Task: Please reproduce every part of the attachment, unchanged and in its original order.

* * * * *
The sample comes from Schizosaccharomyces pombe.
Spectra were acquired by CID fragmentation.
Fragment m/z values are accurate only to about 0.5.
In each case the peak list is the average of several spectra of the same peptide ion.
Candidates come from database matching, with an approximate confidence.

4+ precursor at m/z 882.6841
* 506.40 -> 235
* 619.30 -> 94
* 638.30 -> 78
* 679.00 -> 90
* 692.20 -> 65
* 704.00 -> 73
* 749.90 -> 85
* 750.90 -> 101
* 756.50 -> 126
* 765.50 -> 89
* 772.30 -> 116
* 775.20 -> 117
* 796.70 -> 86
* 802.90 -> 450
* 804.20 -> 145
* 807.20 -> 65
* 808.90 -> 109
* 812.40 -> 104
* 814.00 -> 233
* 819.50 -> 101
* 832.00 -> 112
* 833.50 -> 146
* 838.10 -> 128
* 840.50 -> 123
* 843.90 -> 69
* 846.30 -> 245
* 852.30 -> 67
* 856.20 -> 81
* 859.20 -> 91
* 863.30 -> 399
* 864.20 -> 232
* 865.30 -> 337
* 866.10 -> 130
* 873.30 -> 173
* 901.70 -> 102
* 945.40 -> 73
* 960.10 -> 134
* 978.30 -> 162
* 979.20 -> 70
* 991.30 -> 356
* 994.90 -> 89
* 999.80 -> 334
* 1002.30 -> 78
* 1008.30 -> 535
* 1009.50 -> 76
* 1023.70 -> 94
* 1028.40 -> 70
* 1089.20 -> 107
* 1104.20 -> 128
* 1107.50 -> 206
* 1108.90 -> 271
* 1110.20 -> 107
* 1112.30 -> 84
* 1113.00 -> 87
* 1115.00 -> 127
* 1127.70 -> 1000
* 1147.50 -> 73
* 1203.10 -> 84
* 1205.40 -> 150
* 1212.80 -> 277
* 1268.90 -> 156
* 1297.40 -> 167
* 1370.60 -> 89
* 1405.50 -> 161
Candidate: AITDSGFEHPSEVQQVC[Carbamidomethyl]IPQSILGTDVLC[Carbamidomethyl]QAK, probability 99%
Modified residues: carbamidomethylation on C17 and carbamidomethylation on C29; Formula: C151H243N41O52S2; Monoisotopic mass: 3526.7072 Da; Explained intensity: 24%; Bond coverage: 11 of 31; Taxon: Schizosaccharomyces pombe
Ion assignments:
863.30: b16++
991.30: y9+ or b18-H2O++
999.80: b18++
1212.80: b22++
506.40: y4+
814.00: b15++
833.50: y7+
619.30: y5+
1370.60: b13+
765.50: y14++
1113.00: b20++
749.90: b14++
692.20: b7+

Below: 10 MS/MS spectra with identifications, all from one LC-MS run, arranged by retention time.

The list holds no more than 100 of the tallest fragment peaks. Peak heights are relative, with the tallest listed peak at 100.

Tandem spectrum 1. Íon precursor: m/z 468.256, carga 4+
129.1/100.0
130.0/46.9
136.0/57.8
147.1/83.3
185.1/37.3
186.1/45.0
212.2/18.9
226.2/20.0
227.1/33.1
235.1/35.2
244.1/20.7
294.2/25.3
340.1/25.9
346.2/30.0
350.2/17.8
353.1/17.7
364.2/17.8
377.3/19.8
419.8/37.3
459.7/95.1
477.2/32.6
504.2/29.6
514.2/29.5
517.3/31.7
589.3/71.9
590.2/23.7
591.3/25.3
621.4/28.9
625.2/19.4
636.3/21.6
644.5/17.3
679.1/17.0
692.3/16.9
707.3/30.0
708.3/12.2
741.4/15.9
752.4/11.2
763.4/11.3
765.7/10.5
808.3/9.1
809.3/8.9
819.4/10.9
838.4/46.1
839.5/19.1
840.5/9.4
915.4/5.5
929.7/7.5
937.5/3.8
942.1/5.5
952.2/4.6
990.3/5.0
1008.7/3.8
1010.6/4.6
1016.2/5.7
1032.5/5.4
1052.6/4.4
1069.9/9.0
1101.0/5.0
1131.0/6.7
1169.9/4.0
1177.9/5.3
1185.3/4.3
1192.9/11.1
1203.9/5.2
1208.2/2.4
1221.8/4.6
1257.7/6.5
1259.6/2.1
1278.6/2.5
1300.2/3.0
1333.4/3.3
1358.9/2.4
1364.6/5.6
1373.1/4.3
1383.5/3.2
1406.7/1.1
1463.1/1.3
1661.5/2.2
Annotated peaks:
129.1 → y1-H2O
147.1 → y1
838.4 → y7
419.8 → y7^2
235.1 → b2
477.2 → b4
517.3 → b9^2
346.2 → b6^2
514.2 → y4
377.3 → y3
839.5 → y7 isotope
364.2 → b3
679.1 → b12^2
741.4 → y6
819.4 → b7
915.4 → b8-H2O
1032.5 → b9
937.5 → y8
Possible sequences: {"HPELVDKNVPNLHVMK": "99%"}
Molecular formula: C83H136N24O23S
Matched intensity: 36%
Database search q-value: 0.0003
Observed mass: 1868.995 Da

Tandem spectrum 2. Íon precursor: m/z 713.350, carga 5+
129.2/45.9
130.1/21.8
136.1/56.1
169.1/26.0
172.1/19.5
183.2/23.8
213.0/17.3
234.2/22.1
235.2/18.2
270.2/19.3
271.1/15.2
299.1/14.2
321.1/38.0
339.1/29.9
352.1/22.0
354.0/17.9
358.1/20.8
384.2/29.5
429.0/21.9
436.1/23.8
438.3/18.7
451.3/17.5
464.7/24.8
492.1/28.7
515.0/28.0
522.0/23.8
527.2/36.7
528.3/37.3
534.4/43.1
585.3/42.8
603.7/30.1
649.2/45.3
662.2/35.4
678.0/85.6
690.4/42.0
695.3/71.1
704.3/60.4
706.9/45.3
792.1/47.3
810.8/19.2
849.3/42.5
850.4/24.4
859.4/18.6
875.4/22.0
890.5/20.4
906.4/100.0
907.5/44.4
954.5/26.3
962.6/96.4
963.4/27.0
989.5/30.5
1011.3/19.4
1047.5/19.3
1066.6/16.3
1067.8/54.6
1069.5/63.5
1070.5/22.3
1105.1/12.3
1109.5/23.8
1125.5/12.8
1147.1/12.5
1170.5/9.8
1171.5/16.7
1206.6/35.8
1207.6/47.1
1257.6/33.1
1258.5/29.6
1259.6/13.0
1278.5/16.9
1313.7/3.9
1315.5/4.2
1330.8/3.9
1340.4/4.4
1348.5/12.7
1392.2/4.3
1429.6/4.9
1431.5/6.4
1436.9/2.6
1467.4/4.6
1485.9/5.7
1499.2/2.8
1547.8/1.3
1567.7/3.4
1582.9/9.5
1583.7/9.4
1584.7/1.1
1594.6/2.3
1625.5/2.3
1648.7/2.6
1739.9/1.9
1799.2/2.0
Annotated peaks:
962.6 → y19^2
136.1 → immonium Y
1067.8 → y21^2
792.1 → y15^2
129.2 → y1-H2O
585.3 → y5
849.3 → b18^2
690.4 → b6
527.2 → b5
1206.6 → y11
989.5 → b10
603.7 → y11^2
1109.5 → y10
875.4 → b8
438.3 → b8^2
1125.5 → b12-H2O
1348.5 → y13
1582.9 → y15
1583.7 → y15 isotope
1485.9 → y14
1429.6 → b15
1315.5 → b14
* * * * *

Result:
The sample comes from Schizosaccharomyces pombe.
Spectra were acquired by CID fragmentation.
Fragment m/z values are accurate only to about 0.5.
In each case the peak list is the average of several spectra of the same peptide ion.
Candidates come from database matching, with an approximate confidence.

4+ precursor at m/z 882.6841
* 506.40 -> 235
* 619.30 -> 94
* 638.30 -> 78
* 679.00 -> 90
* 692.20 -> 65
* 704.00 -> 73
* 749.90 -> 85
* 750.90 -> 101
* 756.50 -> 126
* 765.50 -> 89
* 772.30 -> 116
* 775.20 -> 117
* 796.70 -> 86
* 802.90 -> 450
* 804.20 -> 145
* 807.20 -> 65
* 808.90 -> 109
* 812.40 -> 104
* 814.00 -> 233
* 819.50 -> 101
* 832.00 -> 112
* 833.50 -> 146
* 838.10 -> 128
* 840.50 -> 123
* 843.90 -> 69
* 846.30 -> 245
* 852.30 -> 67
* 856.20 -> 81
* 859.20 -> 91
* 863.30 -> 399
* 864.20 -> 232
* 865.30 -> 337
* 866.10 -> 130
* 873.30 -> 173
* 901.70 -> 102
* 945.40 -> 73
* 960.10 -> 134
* 978.30 -> 162
* 979.20 -> 70
* 991.30 -> 356
* 994.90 -> 89
* 999.80 -> 334
* 1002.30 -> 78
* 1008.30 -> 535
* 1009.50 -> 76
* 1023.70 -> 94
* 1028.40 -> 70
* 1089.20 -> 107
* 1104.20 -> 128
* 1107.50 -> 206
* 1108.90 -> 271
* 1110.20 -> 107
* 1112.30 -> 84
* 1113.00 -> 87
* 1115.00 -> 127
* 1127.70 -> 1000
* 1147.50 -> 73
* 1203.10 -> 84
* 1205.40 -> 150
* 1212.80 -> 277
* 1268.90 -> 156
* 1297.40 -> 167
* 1370.60 -> 89
* 1405.50 -> 161
Candidate: AITDSGFEHPSEVQQVC[Carbamidomethyl]IPQSILGTDVLC[Carbamidomethyl]QAK, probability 99%
Modified residues: carbamidomethylation on C17 and carbamidomethylation on C29; Formula: C151H243N41O52S2; Monoisotopic mass: 3526.7072 Da; Explained intensity: 24%; Bond coverage: 11 of 31; Taxon: Schizosaccharomyces pombe
Ion assignments:
863.30: b16++
991.30: y9+ or b18-H2O++
999.80: b18++
1212.80: b22++
506.40: y4+
814.00: b15++
833.50: y7+
619.30: y5+
1370.60: b13+
765.50: y14++
1113.00: b20++
749.90: b14++
692.20: b7+

Below: 10 MS/MS spectra with identifications, all from one LC-MS run, arranged by retention time.

The list holds no more than 100 of the tallest fragment peaks. Peak heights are relative, with the tallest listed peak at 100.

Tandem spectrum 1. Íon precursor: m/z 468.256, carga 4+
129.1/100.0
130.0/46.9
136.0/57.8
147.1/83.3
185.1/37.3
186.1/45.0
212.2/18.9
226.2/20.0
227.1/33.1
235.1/35.2
244.1/20.7
294.2/25.3
340.1/25.9
346.2/30.0
350.2/17.8
353.1/17.7
364.2/17.8
377.3/19.8
419.8/37.3
459.7/95.1
477.2/32.6
504.2/29.6
514.2/29.5
517.3/31.7
589.3/71.9
590.2/23.7
591.3/25.3
621.4/28.9
625.2/19.4
636.3/21.6
644.5/17.3
679.1/17.0
692.3/16.9
707.3/30.0
708.3/12.2
741.4/15.9
752.4/11.2
763.4/11.3
765.7/10.5
808.3/9.1
809.3/8.9
819.4/10.9
838.4/46.1
839.5/19.1
840.5/9.4
915.4/5.5
929.7/7.5
937.5/3.8
942.1/5.5
952.2/4.6
990.3/5.0
1008.7/3.8
1010.6/4.6
1016.2/5.7
1032.5/5.4
1052.6/4.4
1069.9/9.0
1101.0/5.0
1131.0/6.7
1169.9/4.0
1177.9/5.3
1185.3/4.3
1192.9/11.1
1203.9/5.2
1208.2/2.4
1221.8/4.6
1257.7/6.5
1259.6/2.1
1278.6/2.5
1300.2/3.0
1333.4/3.3
1358.9/2.4
1364.6/5.6
1373.1/4.3
1383.5/3.2
1406.7/1.1
1463.1/1.3
1661.5/2.2
Annotated peaks:
129.1 → y1-H2O
147.1 → y1
838.4 → y7
419.8 → y7^2
235.1 → b2
477.2 → b4
517.3 → b9^2
346.2 → b6^2
514.2 → y4
377.3 → y3
839.5 → y7 isotope
364.2 → b3
679.1 → b12^2
741.4 → y6
819.4 → b7
915.4 → b8-H2O
1032.5 → b9
937.5 → y8
Possible sequences: {"HPELVDKNVPNLHVMK": "99%"}
Molecular formula: C83H136N24O23S
Matched intensity: 36%
Database search q-value: 0.0003
Observed mass: 1868.995 Da

Tandem spectrum 2. Íon precursor: m/z 713.350, carga 5+
129.2/45.9
130.1/21.8
136.1/56.1
169.1/26.0
172.1/19.5
183.2/23.8
213.0/17.3
234.2/22.1
235.2/18.2
270.2/19.3
271.1/15.2
299.1/14.2
321.1/38.0
339.1/29.9
352.1/22.0
354.0/17.9
358.1/20.8
384.2/29.5
429.0/21.9
436.1/23.8
438.3/18.7
451.3/17.5
464.7/24.8
492.1/28.7
515.0/28.0
522.0/23.8
527.2/36.7
528.3/37.3
534.4/43.1
585.3/42.8
603.7/30.1
649.2/45.3
662.2/35.4
678.0/85.6
690.4/42.0
695.3/71.1
704.3/60.4
706.9/45.3
792.1/47.3
810.8/19.2
849.3/42.5
850.4/24.4
859.4/18.6
875.4/22.0
890.5/20.4
906.4/100.0
907.5/44.4
954.5/26.3
962.6/96.4
963.4/27.0
989.5/30.5
1011.3/19.4
1047.5/19.3
1066.6/16.3
1067.8/54.6
1069.5/63.5
1070.5/22.3
1105.1/12.3
1109.5/23.8
1125.5/12.8
1147.1/12.5
1170.5/9.8
1171.5/16.7
1206.6/35.8
1207.6/47.1
1257.6/33.1
1258.5/29.6
1259.6/13.0
1278.5/16.9
1313.7/3.9
1315.5/4.2
1330.8/3.9
1340.4/4.4
1348.5/12.7
1392.2/4.3
1429.6/4.9
1431.5/6.4
1436.9/2.6
1467.4/4.6
1485.9/5.7
1499.2/2.8
1547.8/1.3
1567.7/3.4
1582.9/9.5
1583.7/9.4
1584.7/1.1
1594.6/2.3
1625.5/2.3
1648.7/2.6
1739.9/1.9
1799.2/2.0
Annotated peaks:
962.6 → y19^2
136.1 → immonium Y
1067.8 → y21^2
792.1 → y15^2
129.2 → y1-H2O
585.3 → y5
849.3 → b18^2
690.4 → b6
527.2 → b5
1206.6 → y11
989.5 → b10
603.7 → y11^2
1109.5 → y10
875.4 → b8
438.3 → b8^2
1125.5 → b12-H2O
1348.5 → y13
1582.9 → y15
1583.7 → y15 isotope
1485.9 → y14
1429.6 → b15
1315.5 → b14